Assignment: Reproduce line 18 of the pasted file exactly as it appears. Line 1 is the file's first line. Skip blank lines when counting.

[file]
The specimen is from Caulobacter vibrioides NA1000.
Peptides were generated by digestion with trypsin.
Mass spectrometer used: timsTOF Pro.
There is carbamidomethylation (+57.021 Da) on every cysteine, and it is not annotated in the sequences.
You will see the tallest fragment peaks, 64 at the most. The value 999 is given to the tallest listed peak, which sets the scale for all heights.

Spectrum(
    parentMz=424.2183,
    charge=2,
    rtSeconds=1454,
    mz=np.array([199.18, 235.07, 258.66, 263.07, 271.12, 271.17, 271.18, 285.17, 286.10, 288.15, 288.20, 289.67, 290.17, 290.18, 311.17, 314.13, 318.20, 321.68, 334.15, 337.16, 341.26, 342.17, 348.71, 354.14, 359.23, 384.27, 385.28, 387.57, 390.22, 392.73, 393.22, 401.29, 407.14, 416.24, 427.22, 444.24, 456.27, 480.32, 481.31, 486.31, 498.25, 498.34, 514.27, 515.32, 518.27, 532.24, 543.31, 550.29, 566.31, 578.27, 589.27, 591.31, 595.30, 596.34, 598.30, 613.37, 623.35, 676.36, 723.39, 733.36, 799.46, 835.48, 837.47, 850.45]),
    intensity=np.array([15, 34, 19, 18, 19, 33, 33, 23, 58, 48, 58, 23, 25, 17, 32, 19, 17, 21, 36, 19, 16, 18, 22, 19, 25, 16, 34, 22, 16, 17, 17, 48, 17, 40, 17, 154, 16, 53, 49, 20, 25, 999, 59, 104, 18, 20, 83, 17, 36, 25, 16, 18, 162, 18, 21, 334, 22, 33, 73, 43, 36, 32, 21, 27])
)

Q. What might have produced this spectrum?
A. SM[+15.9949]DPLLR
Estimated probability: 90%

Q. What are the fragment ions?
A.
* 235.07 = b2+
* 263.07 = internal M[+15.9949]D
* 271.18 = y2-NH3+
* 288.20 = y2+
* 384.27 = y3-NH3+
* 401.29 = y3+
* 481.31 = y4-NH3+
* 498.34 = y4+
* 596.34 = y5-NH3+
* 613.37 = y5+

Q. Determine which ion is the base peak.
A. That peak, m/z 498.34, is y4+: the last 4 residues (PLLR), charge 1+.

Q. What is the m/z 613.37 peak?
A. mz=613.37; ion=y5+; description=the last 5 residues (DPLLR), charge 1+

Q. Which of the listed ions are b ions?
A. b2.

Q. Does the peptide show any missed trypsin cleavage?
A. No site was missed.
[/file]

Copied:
* 235.07 = b2+